David Kustoff (R-Tenn.) has represented Tennessee’s 8th Congressional District in the U.S. House of Representatives since 2017. An attorney from Memphis, he ran for reelection in 2022 with Trump’s endorsement and won in his solidly Republican district.
Prior to becoming a congressman, Kustoff was the state chair of George W. Bush’s 2000 and 2004 presidential campaigns as well as chair of Lamar Alexander’s 2002 Senate campaign. President Bush appointed him as the U.S. Attorney for the Western District of Tennessee, a position he held from 2006–08.
After the 2020 presidential election, Kustoff adhered to the GOP playbook by casting doubt on the legitimacy of the voting process. He objected to certifying Biden’s Electoral College win and voted against both impeaching Trump for inciting the mob and establishing a special House committee to investigate the insurrection, among other measures.
January 6, 2021
- Just hours after Trump supporters stormed the Capitol, Kustoff joined 146 other congressional Republicans in refusing to certify Biden’s win of the 2020 presidential election.
- Kustoff voted against impeaching Trump for his role in instigating the attack on Congress and the Capitol, and for fanning the flames once the riot broke out, stating that doing so “would only further divide us as Americans.”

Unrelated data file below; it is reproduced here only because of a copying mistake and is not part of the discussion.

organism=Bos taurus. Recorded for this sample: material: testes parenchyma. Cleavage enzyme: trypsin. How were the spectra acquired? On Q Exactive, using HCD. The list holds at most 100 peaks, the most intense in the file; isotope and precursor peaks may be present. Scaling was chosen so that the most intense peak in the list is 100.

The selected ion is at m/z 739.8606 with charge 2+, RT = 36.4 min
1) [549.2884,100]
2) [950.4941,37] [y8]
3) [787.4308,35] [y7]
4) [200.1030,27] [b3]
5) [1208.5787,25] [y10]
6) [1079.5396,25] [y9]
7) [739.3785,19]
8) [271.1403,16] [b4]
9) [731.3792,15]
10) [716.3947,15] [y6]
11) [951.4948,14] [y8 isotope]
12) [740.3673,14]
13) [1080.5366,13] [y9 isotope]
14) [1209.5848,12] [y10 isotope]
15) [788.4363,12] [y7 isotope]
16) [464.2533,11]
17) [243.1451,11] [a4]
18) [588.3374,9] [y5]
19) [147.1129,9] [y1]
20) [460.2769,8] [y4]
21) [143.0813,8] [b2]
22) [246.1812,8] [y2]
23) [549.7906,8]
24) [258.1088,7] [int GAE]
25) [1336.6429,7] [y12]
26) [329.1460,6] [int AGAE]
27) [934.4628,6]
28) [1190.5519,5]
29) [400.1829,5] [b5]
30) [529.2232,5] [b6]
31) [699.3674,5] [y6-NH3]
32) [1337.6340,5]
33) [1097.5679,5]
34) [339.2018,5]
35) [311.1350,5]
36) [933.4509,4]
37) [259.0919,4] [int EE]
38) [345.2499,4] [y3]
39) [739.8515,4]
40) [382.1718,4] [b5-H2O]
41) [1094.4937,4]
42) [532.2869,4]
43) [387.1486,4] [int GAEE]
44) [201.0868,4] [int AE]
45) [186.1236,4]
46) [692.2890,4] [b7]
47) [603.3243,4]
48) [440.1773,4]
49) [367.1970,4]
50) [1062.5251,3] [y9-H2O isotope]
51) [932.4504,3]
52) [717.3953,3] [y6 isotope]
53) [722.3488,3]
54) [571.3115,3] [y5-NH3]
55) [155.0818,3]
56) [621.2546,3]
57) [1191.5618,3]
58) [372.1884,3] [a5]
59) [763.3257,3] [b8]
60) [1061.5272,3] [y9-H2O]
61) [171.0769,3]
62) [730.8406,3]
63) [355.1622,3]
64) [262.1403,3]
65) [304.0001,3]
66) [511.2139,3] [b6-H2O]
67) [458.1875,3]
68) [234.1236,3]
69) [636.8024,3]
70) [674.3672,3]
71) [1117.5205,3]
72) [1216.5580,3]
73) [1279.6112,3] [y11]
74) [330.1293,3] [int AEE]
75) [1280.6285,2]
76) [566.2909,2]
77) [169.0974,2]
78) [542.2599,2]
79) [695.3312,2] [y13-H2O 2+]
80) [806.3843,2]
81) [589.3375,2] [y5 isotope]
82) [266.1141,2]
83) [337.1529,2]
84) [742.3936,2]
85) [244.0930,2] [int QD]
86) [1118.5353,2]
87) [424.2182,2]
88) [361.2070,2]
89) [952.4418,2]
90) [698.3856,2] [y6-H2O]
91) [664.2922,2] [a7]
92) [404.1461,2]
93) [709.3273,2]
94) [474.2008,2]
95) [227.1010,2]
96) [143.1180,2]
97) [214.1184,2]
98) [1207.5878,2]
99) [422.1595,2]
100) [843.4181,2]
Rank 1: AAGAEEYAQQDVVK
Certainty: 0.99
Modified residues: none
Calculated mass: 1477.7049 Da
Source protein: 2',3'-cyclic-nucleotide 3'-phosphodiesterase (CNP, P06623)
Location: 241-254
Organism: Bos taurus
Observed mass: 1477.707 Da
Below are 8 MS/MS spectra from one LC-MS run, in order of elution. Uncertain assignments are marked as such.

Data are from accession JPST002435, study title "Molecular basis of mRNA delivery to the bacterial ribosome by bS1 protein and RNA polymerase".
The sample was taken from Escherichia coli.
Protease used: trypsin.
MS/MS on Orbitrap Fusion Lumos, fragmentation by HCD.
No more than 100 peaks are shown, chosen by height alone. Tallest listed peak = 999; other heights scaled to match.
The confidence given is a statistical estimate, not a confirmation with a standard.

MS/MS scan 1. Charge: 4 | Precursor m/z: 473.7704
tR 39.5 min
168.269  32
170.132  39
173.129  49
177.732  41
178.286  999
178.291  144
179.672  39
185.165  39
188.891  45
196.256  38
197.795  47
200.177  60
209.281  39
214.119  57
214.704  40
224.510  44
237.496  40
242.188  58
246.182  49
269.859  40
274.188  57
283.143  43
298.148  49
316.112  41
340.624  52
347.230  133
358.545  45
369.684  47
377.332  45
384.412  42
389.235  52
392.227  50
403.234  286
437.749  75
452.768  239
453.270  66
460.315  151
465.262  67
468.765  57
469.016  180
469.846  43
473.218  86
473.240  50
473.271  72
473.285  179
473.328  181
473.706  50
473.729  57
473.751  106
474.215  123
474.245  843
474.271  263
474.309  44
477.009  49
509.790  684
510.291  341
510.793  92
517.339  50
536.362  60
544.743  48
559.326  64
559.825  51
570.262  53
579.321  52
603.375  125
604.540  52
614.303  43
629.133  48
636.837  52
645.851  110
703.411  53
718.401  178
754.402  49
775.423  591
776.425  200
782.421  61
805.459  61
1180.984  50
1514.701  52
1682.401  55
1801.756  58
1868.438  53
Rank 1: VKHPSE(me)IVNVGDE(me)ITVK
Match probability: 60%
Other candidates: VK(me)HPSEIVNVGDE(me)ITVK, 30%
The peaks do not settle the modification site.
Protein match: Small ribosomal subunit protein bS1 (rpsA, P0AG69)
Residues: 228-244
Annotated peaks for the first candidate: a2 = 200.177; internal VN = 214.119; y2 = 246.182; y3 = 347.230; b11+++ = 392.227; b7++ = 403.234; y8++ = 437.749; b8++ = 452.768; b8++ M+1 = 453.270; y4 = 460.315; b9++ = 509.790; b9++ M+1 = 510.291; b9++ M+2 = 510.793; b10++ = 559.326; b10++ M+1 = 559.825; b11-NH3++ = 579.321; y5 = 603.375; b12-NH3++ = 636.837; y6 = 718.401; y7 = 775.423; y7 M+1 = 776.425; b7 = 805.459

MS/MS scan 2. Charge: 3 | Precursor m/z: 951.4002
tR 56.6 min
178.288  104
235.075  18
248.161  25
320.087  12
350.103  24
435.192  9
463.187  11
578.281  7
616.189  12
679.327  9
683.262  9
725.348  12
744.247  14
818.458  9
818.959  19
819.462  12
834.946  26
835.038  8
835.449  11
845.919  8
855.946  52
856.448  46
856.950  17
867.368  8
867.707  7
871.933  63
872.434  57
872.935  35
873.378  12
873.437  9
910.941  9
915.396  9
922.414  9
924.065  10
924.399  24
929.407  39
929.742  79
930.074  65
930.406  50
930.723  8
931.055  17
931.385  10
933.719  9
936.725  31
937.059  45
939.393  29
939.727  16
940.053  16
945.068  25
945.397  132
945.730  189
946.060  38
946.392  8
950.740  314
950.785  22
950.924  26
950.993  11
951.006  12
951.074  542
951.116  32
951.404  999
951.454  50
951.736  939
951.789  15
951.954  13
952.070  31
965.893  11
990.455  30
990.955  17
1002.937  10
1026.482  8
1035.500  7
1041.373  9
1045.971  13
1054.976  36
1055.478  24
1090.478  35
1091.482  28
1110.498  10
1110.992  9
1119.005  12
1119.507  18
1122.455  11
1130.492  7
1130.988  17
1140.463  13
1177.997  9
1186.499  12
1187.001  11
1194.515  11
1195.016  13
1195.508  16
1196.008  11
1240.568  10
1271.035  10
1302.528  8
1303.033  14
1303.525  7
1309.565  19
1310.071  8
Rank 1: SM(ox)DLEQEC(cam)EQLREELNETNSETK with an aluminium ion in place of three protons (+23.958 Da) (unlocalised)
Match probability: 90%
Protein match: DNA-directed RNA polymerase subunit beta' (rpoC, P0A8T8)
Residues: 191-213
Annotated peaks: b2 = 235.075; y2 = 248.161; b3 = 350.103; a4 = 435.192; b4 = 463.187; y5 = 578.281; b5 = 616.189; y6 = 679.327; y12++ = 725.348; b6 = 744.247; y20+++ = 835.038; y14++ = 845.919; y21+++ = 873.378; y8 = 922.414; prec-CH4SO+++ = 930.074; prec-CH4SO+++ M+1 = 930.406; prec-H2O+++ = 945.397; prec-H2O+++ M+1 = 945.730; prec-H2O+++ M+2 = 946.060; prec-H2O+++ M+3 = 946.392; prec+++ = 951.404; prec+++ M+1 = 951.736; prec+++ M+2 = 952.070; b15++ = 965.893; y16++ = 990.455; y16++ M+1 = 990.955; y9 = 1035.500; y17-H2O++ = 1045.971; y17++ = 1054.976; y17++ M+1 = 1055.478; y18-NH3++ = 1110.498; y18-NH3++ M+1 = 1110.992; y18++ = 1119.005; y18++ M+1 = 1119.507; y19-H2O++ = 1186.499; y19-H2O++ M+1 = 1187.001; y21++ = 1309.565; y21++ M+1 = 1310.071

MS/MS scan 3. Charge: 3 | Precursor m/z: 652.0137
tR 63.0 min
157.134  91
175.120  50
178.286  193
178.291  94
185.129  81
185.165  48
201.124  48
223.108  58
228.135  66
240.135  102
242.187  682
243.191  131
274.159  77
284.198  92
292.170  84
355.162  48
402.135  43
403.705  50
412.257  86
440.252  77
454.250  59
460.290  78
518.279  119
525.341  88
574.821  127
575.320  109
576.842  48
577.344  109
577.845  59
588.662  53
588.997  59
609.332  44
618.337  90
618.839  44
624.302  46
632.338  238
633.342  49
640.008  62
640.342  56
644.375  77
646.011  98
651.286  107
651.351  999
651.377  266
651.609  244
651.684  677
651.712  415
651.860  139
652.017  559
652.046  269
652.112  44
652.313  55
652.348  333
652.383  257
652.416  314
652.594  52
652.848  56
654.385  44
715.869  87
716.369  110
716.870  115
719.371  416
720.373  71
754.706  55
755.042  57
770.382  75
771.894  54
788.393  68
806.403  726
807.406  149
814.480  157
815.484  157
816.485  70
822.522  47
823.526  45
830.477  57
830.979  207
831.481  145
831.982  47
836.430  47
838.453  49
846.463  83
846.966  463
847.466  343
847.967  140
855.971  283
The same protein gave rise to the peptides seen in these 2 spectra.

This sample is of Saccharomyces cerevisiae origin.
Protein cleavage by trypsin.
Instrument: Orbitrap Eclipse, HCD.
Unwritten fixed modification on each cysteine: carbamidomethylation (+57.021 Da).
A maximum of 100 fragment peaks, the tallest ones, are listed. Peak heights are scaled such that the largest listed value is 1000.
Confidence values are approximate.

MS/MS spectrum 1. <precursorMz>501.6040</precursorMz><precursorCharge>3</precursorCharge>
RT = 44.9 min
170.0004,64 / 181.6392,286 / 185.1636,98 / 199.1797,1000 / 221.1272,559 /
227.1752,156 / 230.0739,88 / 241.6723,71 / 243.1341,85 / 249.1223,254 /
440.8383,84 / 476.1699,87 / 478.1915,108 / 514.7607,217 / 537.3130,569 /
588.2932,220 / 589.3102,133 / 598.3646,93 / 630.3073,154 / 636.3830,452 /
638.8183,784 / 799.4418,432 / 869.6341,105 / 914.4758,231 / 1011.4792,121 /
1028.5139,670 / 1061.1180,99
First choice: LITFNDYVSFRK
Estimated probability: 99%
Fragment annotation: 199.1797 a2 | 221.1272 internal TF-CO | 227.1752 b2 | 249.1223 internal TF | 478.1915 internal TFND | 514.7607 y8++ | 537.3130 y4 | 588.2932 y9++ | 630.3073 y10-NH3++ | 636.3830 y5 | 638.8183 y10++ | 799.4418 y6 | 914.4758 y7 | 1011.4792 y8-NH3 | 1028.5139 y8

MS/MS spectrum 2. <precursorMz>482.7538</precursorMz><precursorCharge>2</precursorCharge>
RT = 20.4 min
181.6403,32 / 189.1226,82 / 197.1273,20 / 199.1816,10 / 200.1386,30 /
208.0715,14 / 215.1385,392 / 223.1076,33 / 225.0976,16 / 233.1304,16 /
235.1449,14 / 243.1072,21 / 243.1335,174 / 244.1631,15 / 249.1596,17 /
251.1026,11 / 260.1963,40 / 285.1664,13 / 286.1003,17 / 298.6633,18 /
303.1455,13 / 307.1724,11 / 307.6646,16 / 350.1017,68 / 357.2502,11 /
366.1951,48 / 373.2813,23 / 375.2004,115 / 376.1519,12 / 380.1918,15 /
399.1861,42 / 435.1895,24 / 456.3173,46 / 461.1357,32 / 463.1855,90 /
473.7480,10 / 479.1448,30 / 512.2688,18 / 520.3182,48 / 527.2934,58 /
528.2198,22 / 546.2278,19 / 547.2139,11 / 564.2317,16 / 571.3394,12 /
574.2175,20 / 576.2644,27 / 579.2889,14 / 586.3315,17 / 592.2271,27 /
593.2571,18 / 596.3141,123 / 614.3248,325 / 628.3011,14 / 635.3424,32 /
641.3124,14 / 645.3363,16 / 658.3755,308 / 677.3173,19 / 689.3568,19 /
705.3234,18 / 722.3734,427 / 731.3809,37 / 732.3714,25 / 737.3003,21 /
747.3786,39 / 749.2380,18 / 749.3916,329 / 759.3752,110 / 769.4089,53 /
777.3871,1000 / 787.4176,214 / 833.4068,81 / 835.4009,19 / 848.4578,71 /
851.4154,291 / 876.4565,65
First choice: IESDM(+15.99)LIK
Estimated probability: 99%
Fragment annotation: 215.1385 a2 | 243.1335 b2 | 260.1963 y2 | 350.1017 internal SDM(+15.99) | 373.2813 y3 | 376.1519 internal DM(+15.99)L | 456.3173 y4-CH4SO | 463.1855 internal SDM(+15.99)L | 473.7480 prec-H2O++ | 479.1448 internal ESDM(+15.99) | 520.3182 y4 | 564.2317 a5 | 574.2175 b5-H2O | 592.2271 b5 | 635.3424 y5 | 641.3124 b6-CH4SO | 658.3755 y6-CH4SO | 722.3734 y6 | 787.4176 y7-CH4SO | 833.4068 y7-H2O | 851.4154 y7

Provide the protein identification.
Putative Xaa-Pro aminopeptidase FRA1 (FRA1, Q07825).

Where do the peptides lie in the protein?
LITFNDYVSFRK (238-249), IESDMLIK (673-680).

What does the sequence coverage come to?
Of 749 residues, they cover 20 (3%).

- Kustoff voted against establishing a House committee to investigate the violent attack.
The Big Lie
- On the morning of Jan. 6, 2021, Kustoff tweeted that he would object to the certification of the 2020 Electoral College results because “election irregularities remain unsolved, including reports of voter fraud, violation of election laws, and the casting of illegal ballots.”
- On Dec. 10, 2020, Kustoff signed an amicus brief in a lawsuit filed by the state of Texas urging the U.S. Supreme Court to overturn the results of the presidential election in four swing states: Georgia, Michigan, Pennsylvania, and Wisconsin.
- In July 2021, Kustoff co-sponsored the House version of the PROTECT Electoral College Act, legislation introduced to “protect the Electoral College process and the authority it commits to state legislatures to set election laws.” The bill also sought to reinforce doubts about the legitimacy of the 2020 election in that it “would require a nonpartisan, state-by-state audit of the 2020 election procedures and any constitutional violations that occurred during that election.”
- In explaining his support for the measure, Kustoff claimed that this Republican-sponsored bill would “help restore Americans’ confidence in our free and fair election system. As Democrats are trying to nationalize our elections, the PROTECT Electoral College Act ensures that states can rightfully oversee their elections—not the federal government.”